Let’s take a look at some of the benefits you’ll enjoy if you do.
1. Stronger Muscles
By running without shoes, your feet, legs, and entire core make some adjustments. Proper barefoot running technique may help strengthen your foot muscles, ligaments, and tendons. Consequently, you may develop a more natural gait.
2. Healthier Tendons
Since shoes provide some form of a heel lift, running barefoot can stretch out and strengthen your Achilles tendons and calf muscles by tossing the shoes. Such adjustments help you reduce potential injuries, including Achilles tendinitis calf strains.
3. Enhanced Heel Strike
If you practice consistent barefoot running techniques, you will begin to land on your forefoot and not your heel. As researchers have noted, barefoot runners tend to land on their forefoot or midfoot.
This is ideal.
Runners began landing on their heels when running shoes began offering padding and resistance. However, the most effective natural running stride is to land on your midfoot or forefoot, helping arches absorb shocks.
4. Improved Balance
Running barefoot may also boost balance and improve your proprioception (perception or awareness of the position and movement of the body).
In general, going barefoot activates your smaller muscles in your ankles, feet, legs, and hips that help with balance and coordination.
5. Stay Grounded
Once you’ve improved this balance, your body will adjust to maintaining a more efficient stride and contact with the ground.
By spreading your toes and expanding your foot, you create a more solid foundation to support your body’s movements.
In fact, studies have shown that barefoot running means shorter contact time with ground, smaller stride lengths, and higher stride frequency. This means fewer chances to damage the intricate muscles in your foot.
So, Is Running Barefoot Worth It?
Ultimately, even though running barefoot may put initial strain on your bones and it may take months for your body to build up the muscle strength of your feet and ankle, don’t be discouraged.
Running barefoot offers an entirely new scope of muscle refinement that you lose with shoes, so it’s definitely worth exploring.
How to Begin Barefoot Running Technique Training?
As I just touched on, even though barefoot running can offer a lot of benefits, it’s also going to be a big change. You need to be careful about making this adjustment to your typical running practice or you may end up regretting your decision.
So, if you’re interested in starting or experimenting with barefoot running, consider these five tips for a safe transition.
- Maintain a Low Mileage
Don’t start with too much too fast. Considering that you have supported your feet with shoes your entire life, you cannot expect to run eight miles barefoot right out of the gate.
Even if you’re a seasoned runner, you want to start your new barefoot running journey slowly and methodically.
Consider walking barefoot in your home for a few days, or even take a light jog for ¼ mile. After a day or two, monitor any pain in your calves or feet. While some calf and arch soreness is to be expected, you may also experience pain on the top of your foot if you overdo it at the beginning.
- Begin Barefoot
Even if you have transitioned from a regular running shoe to a more minimalist shoe, do not mistake your experience with these minimalist shoes for running barefoot.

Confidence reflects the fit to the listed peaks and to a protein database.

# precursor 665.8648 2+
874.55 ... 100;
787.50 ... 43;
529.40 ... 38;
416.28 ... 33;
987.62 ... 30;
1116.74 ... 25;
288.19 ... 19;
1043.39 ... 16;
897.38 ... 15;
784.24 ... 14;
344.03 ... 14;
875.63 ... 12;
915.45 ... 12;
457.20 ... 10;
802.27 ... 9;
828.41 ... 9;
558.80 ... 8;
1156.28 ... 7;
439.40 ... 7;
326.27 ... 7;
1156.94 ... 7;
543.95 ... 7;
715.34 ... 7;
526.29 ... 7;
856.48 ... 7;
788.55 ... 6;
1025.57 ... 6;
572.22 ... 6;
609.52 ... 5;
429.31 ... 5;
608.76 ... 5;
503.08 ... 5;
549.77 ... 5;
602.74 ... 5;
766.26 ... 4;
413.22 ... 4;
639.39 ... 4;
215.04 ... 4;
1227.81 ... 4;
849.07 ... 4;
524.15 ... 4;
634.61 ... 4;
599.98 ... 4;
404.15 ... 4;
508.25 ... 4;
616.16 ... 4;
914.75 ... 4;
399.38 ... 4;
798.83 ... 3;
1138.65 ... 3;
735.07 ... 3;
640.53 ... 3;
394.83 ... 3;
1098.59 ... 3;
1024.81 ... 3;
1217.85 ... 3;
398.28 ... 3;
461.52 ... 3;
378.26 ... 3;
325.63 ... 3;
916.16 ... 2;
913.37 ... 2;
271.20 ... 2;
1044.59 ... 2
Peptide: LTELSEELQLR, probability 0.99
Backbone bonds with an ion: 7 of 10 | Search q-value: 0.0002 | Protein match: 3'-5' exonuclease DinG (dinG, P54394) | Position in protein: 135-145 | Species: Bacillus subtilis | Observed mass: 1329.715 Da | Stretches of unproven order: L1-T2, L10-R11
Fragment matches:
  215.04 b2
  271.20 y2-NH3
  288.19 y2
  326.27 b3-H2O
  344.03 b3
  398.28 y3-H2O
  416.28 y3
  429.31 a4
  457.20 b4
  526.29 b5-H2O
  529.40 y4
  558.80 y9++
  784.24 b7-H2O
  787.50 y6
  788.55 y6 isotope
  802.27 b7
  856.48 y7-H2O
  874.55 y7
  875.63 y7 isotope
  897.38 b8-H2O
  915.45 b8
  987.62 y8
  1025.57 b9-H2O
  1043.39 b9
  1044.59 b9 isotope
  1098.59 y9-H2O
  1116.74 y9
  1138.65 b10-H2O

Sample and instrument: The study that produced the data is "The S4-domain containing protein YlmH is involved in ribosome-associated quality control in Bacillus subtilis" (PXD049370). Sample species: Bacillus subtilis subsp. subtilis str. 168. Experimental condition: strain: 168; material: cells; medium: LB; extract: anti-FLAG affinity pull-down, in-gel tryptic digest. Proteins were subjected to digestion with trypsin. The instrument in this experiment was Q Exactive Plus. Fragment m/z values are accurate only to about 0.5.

Despite minimalist shoes offering some sense of comfort, such comfort can be misleading, as you are more susceptible to overdoing your mileage or injuring yourself.
Your running will progress faster and more efficiently if you begin your journey completely barefoot because of the feedback your soles will provide. That said, I know minimalist shoes have become very popular in recent years, so I’ll cover them in more detail in the next section.
- Begin on a Hard Surface
Even though you may be inclined to start running barefoot on grass, I think you’re better off avoiding it. Because grass surfaces are often uneven, you could roll your ankle or, worse, step on a rock or other object that would sideline you for a while.
Instead, I recommend you run on concrete or hard-packed sand. Doing so offers a couple of benefits.
For one, hard surfaces help you visualize how you are landing. In sand, for instance, your footprints can show you how you are pushing off. To avoid blisters over long distances, you should maintain light and uniform footprints, being sure your toes are not digging into the sand.
Additionally, you can see if your heel print is deeper than the forefoot. If so, you risk heel striking, which can damage your joints and potentially lead to injury.
- Take Silent Runs
If you’re not running on sand, then consider the benefits of running on concrete or asphalt.
For one, you can more easily see the entire surface and avoid any potential threats that grass may be hiding.
Additionally, you can more attentively work on landing softly and quietly, taking note of that thudding sound you hear and feel throughout your body and especially in your joints.
If silent strolls seem too mundane, you can try to make a game out of your journey by running so quietly that even fellow runners or local wildlife do not notice you.
- Avoid Glares
While running barefoot will certainly set you apart from other runners you pass, don’t assume that people are staring and judging you behind your back.
Sure, some people may give you weird looks, but the majority of people won’t notice. Most of those who do will be positive and may even want to know more about your barefoot running.